This is why pre-orientations are important. You should come up with an orientation plan that is customized to the new employee coming in. Obviously, you will have a different orientation plan or approach for someone who is coming in as a new engineer and for another who is hired as the company’s new janitor. The orientation plan will indicate the orientation activities and the corresponding schedule that will be followed.

By gathering all the information required, you will have more confidence when conducting the orientation, and you will also be able to use the time wisely. That way, you and the new employee can make the most out of the first days of orientation.

Tip 3 Delegate orientation duties.

Orientation duties do not necessarily have to fall on one person alone. Delegation is actually highly recommended.

Usually, new employees are met by someone in the Human Resources department, who will talk to him about the company, his benefits, and other general information. Then the orientation duties will shift to someone who can provide orientation that is more work-specific. Usually, this is done by the new employee’s supervisor, or someone who belongs to the same department that the new employee will be assigned in.

It is also a fact that there are some aspects of the job that the supervisor may not be aware of, especially if his job is purely ministerial. In this case, the supervisor should consider delegating job-specific orientation duties to other employees that are more experienced and knowledgeable when it comes to actual performance of the job.

In other cases, departmental mentors are also tasked to aid in the orientation process. Their main function is to assist in answering any questions that the new employee may have during his first few weeks of working.

Assigning a “buddy” to the new employee for several days is also another form of delegation. Of course, it is important that the buddy you match the new employee to is from the same department or team.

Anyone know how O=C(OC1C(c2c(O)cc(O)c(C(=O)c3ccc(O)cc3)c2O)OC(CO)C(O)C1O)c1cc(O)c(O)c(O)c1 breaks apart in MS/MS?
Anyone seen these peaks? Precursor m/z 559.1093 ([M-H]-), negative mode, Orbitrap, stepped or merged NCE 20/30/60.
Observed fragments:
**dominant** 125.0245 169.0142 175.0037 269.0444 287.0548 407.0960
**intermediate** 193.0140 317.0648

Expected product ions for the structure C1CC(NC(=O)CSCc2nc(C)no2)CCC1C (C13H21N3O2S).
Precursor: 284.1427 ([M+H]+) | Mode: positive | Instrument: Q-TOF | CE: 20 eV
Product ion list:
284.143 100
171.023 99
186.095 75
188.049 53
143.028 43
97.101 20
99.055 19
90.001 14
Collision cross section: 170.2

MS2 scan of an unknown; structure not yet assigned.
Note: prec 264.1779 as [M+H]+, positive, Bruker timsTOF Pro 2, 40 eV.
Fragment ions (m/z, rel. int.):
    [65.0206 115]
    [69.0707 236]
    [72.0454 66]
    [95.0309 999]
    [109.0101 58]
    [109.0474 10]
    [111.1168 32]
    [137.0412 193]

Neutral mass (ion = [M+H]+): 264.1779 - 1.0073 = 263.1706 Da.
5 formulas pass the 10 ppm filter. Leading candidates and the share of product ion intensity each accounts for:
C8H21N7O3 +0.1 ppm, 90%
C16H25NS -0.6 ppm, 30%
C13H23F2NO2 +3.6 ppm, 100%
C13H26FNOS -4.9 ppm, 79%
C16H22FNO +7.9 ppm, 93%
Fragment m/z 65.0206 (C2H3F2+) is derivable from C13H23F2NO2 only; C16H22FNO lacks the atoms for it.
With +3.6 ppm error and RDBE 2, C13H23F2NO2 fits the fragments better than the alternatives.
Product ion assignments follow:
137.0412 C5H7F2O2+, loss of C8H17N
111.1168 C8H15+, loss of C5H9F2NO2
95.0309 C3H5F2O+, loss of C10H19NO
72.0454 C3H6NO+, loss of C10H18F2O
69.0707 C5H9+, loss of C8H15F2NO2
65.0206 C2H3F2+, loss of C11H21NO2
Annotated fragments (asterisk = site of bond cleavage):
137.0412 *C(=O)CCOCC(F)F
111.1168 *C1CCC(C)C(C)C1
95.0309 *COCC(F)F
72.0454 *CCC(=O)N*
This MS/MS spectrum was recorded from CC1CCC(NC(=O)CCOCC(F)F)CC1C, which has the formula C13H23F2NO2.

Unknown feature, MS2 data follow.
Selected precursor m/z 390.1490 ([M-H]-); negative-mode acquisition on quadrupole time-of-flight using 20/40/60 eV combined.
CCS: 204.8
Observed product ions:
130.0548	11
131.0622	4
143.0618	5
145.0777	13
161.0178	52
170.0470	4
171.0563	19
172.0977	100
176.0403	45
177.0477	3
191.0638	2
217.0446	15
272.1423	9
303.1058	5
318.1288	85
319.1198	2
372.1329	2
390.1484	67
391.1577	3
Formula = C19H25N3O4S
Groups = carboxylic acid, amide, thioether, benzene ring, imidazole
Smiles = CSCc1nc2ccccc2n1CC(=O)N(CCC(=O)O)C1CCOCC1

Tip 4 Welcome the new employee.

San Francisco State University’s Dr. John Sullivan said that the first day of the new employee at work should be a celebration – a welcome celebration, to be more specific. Make it like a family welcoming a new member, with warmth and ease.

The welcome should not be limited to the management, or the human resource people alone. It should involve other co-workers, resulting to a larger welcoming committee. This will help in putting the new employee feel at ease and become more comfortable. He will feel that he belongs to the new company, even if he hasn’t been there for more than a day.

What methods can be employed to welcome the new employee? Some companies offer goodies to the new employee upon arrival, such as a company T-shirt or a company mug. Others even go so far as preparing a cake, complete with candles and flowers. Of course, nothing beats personally going up to the new employee, greeting him with a smile and extending your hand for a firm and friendly handshake while looking him in the eye and introducing yourself as his co-worker or supervisor.

Maybe you could do this Gangnam Style welcome. 🙂


Tip 5 Ensure comfort for everyone during the orientation.

This goes both ways: the new employee and the person doing the orientation should feel comfortable in the environment where the orientation will take place.

Information is understood and assimilated faster when the environment is conducive for learning. It would be quite a contradiction if you welcome the new employee in a dim office at the end of the corridor. Pay attention to the lighting and ventilation of the room where you will be talking to the new employee. Are the seats comfortable? Are there other sounds that may cause distractions?

It is also basic courtesy to offer him a drink or something to eat, especially if the orientation is going on for hours. Allow the new employee to have short breaks to get some air, do his business, or just step out and gather his bearings.

Tip 6 Orient new employees right away.

The first five minutes of the new employee orientation are considered to be the most critical, since this is where the company will get to make its first impression to the employee. Waste those first five minutes, and the employee may start regretting accepting the job offer.

Even before the new employee arrived at his new workplace, he is already wondering what awaits him, and how he will be working in a way that will contribute to the company’s goals. Thus, on the first day, the person who will perform the orientation should be prepared to talk about matters related to the new employee’s productivity.